The environmental politics of the international waste trade
Global trade in toxic wastes accelerated during the 1980s, driven by high potential profits made possible through the combination of: (1) dramatic increases in waste generation, (2) the public NIMBY (Not-In-My-Back-Yard) syndrome which blocks new disposal facilities in Western nations, and (3) very different regulatory climates for waste management among countries. Since 1986, proposals to ship wastes internationally total an estimated 163 million tons. Half of the approximately 10 million tons of toxic waste actually shipped since 1986 have been between industrialized countries to established landfills, incinerators, or recyclers. However, developing and eastern bloc countries received almost 5.2 million tons of the total exported. These recipients do not have the appropriate technical infrastructure, nor legal and administrative controls, to safely manage toxic wastes. No exporting country, importing country, nor international treaty adequately regulates, or even monitors, these transboundary movements.
The toxic waste trade is a case which bears out the "pollution haven" hypothesis: that less stringent environmental regulations will attract development of especially polluting products and processes to poorer nations. Questions of sovereignty and the right to independent risk assessments by each nation apply to waste imports, even though they are not desired products, but substances that parties must be paid to accept.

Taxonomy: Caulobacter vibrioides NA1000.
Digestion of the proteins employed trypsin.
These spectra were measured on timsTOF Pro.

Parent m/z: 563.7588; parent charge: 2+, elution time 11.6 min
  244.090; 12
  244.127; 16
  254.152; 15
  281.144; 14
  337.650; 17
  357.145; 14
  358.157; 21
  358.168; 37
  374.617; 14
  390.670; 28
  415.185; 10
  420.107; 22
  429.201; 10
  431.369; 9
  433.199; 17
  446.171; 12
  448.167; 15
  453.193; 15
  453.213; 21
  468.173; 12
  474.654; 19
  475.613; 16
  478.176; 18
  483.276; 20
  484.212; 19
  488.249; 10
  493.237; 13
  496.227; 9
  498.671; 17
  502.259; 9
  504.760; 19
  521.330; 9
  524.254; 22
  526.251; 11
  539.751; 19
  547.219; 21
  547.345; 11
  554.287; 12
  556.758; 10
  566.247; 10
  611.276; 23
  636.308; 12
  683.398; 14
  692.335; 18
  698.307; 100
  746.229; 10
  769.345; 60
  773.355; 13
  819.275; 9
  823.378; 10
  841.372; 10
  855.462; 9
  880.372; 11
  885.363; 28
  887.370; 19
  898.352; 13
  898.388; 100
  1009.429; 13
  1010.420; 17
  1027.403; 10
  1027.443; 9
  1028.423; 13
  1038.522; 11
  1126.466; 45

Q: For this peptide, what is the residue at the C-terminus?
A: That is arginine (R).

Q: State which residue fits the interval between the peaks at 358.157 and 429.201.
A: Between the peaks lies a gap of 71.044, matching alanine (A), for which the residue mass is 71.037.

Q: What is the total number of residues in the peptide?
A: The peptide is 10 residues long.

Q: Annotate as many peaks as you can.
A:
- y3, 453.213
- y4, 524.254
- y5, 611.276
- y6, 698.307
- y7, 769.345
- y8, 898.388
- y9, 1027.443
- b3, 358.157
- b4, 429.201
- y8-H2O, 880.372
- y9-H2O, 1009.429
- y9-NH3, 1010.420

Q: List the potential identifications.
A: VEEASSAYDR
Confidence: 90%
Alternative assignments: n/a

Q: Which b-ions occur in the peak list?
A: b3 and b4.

When viewed in the context of the North/South dialogue on environmental issues over the last twenty years, the response to this new toxic waste trade reveals an interesting twist. Early positions in the N/S debate by the Third World endorsed national development and sovereignty as primary concerns, and characterized environmental protection as a luxury. In a priority reversal, the Third World now demands environmental protection on this issue, while the industrialized world emphasizes development and sovereignty principles.
If the value dimensions of ethics and equity are considered, then the appropriate goals of waste trade negotiations become clear: to prevent the transfer of environmental risk to vulnerable groups, while at the same time allowing some legitimate trade. Selected market tools, international agreements, and national regulations could achieve the desired control of waste trading. Practical lessons derived from this case are useful for other aspects of international environmental policy negotiations.
0616: International relations
0768: Environmental science
0505: Business costs